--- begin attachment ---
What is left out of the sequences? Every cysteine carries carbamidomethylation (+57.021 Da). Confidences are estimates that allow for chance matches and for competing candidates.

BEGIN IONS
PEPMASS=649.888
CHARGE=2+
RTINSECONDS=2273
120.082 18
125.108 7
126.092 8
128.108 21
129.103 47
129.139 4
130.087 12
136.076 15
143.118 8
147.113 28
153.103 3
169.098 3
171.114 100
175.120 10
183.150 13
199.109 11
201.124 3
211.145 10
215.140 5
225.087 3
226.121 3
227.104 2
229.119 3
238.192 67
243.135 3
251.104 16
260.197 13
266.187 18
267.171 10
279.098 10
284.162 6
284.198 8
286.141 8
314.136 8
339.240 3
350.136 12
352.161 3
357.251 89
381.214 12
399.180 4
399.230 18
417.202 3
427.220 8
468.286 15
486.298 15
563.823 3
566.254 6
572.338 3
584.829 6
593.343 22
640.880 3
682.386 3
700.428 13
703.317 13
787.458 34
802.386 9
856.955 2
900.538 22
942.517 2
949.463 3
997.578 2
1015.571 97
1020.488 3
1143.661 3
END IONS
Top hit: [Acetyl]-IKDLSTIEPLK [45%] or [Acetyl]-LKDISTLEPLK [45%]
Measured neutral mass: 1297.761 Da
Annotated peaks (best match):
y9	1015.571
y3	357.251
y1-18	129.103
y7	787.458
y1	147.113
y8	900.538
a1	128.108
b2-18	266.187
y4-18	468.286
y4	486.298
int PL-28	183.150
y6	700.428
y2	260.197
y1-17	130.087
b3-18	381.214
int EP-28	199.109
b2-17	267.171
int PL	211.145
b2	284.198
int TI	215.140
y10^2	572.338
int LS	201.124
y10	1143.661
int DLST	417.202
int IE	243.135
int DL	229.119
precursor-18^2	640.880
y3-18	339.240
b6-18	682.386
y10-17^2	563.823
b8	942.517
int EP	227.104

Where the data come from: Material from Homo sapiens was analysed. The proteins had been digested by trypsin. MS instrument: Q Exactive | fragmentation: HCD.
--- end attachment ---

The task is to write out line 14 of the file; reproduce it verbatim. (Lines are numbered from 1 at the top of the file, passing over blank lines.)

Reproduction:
143.118 8